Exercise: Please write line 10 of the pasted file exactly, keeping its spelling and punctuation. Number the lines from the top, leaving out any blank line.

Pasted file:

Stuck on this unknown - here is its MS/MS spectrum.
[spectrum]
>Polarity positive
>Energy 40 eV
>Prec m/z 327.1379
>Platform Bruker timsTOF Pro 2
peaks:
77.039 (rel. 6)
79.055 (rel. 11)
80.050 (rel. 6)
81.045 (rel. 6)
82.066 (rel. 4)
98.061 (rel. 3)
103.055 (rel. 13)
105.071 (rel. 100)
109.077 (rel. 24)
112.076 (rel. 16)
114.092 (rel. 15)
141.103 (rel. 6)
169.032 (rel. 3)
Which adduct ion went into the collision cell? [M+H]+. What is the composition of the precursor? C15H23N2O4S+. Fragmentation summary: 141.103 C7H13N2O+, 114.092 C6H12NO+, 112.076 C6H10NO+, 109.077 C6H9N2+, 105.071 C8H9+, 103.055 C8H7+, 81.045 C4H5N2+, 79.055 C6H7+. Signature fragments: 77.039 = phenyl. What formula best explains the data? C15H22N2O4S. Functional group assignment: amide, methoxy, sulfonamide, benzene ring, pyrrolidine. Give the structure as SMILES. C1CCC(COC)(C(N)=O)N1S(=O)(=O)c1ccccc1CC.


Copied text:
80.050 (rel. 6)